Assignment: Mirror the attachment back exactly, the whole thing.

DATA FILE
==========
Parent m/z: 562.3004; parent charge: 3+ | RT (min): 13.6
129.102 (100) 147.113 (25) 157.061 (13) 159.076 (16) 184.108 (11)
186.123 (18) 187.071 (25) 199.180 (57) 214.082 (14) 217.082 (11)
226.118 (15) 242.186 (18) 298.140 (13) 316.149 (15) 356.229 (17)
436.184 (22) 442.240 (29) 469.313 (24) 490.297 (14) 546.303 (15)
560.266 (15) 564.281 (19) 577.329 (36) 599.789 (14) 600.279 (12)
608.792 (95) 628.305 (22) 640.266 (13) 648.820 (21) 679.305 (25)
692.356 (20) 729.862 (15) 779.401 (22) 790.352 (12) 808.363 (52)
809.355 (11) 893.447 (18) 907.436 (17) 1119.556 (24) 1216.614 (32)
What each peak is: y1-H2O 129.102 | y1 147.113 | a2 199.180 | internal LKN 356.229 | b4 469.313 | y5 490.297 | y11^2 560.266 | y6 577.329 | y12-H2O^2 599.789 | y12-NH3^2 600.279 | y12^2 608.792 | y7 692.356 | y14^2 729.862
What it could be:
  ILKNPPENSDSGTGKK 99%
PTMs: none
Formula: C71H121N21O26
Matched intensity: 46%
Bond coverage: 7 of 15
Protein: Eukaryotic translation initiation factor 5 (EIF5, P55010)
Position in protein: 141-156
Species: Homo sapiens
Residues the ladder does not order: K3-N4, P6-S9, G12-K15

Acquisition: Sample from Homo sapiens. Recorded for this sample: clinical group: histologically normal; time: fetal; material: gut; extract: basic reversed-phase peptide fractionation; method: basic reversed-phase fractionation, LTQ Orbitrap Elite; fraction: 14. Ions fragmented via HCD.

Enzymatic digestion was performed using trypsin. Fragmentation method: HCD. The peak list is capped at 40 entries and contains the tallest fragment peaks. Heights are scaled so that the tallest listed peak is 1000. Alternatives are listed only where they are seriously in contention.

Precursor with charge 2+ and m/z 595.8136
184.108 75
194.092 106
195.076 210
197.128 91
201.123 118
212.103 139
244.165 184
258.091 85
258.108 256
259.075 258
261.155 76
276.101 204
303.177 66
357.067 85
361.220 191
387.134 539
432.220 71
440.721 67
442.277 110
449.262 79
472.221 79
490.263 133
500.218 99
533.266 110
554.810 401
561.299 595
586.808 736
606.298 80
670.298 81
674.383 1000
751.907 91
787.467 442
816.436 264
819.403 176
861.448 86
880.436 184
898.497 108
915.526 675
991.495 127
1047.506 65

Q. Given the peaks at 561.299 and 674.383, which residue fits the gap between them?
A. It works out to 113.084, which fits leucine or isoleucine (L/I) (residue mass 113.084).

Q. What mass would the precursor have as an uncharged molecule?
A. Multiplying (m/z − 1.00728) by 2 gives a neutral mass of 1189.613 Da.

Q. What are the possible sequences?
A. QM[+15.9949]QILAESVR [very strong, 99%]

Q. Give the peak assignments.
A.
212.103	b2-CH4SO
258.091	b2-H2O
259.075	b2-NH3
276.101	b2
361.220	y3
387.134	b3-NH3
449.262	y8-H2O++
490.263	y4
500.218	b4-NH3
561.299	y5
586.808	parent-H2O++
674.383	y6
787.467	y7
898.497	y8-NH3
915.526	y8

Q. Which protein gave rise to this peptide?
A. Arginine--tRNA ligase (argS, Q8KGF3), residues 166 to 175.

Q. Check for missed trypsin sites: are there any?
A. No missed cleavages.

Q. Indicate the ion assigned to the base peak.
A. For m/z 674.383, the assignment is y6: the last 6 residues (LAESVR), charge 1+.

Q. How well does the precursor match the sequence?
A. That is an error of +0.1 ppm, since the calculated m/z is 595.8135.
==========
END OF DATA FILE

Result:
Parent m/z: 562.3004; parent charge: 3+ | RT (min): 13.6
129.102 (100) 147.113 (25) 157.061 (13) 159.076 (16) 184.108 (11)
186.123 (18) 187.071 (25) 199.180 (57) 214.082 (14) 217.082 (11)
226.118 (15) 242.186 (18) 298.140 (13) 316.149 (15) 356.229 (17)
436.184 (22) 442.240 (29) 469.313 (24) 490.297 (14) 546.303 (15)
560.266 (15) 564.281 (19) 577.329 (36) 599.789 (14) 600.279 (12)
608.792 (95) 628.305 (22) 640.266 (13) 648.820 (21) 679.305 (25)
692.356 (20) 729.862 (15) 779.401 (22) 790.352 (12) 808.363 (52)
809.355 (11) 893.447 (18) 907.436 (17) 1119.556 (24) 1216.614 (32)
What each peak is: y1-H2O 129.102 | y1 147.113 | a2 199.180 | internal LKN 356.229 | b4 469.313 | y5 490.297 | y11^2 560.266 | y6 577.329 | y12-H2O^2 599.789 | y12-NH3^2 600.279 | y12^2 608.792 | y7 692.356 | y14^2 729.862
What it could be:
  ILKNPPENSDSGTGKK 99%
PTMs: none
Formula: C71H121N21O26
Matched intensity: 46%
Bond coverage: 7 of 15
Protein: Eukaryotic translation initiation factor 5 (EIF5, P55010)
Position in protein: 141-156
Species: Homo sapiens
Residues the ladder does not order: K3-N4, P6-S9, G12-K15

Acquisition: Sample from Homo sapiens. Recorded for this sample: clinical group: histologically normal; time: fetal; material: gut; extract: basic reversed-phase peptide fractionation; method: basic reversed-phase fractionation, LTQ Orbitrap Elite; fraction: 14. Ions fragmented via HCD.

Enzymatic digestion was performed using trypsin. Fragmentation method: HCD. The peak list is capped at 40 entries and contains the tallest fragment peaks. Heights are scaled so that the tallest listed peak is 1000. Alternatives are listed only where they are seriously in contention.

Precursor with charge 2+ and m/z 595.8136
184.108 75
194.092 106
195.076 210
197.128 91
201.123 118
212.103 139
244.165 184
258.091 85
258.108 256
259.075 258
261.155 76
276.101 204
303.177 66
357.067 85
361.220 191
387.134 539
432.220 71
440.721 67
442.277 110
449.262 79
472.221 79
490.263 133
500.218 99
533.266 110
554.810 401
561.299 595
586.808 736
606.298 80
670.298 81
674.383 1000
751.907 91
787.467 442
816.436 264
819.403 176
861.448 86
880.436 184
898.497 108
915.526 675
991.495 127
1047.506 65

Q. Given the peaks at 561.299 and 674.383, which residue fits the gap between them?
A. It works out to 113.084, which fits leucine or isoleucine (L/I) (residue mass 113.084).

Q. What mass would the precursor have as an uncharged molecule?
A. Multiplying (m/z − 1.00728) by 2 gives a neutral mass of 1189.613 Da.

Q. What are the possible sequences?
A. QM[+15.9949]QILAESVR [very strong, 99%]

Q. Give the peak assignments.
A.
212.103	b2-CH4SO
258.091	b2-H2O
259.075	b2-NH3
276.101	b2
361.220	y3
387.134	b3-NH3
449.262	y8-H2O++
490.263	y4
500.218	b4-NH3
561.299	y5
586.808	parent-H2O++
674.383	y6
787.467	y7
898.497	y8-NH3
915.526	y8

Q. Which protein gave rise to this peptide?
A. Arginine--tRNA ligase (argS, Q8KGF3), residues 166 to 175.

Q. Check for missed trypsin sites: are there any?
A. No missed cleavages.

Q. Indicate the ion assigned to the base peak.
A. For m/z 674.383, the assignment is y6: the last 6 residues (LAESVR), charge 1+.

Q. How well does the precursor match the sequence?
A. That is an error of +0.1 ppm, since the calculated m/z is 595.8135.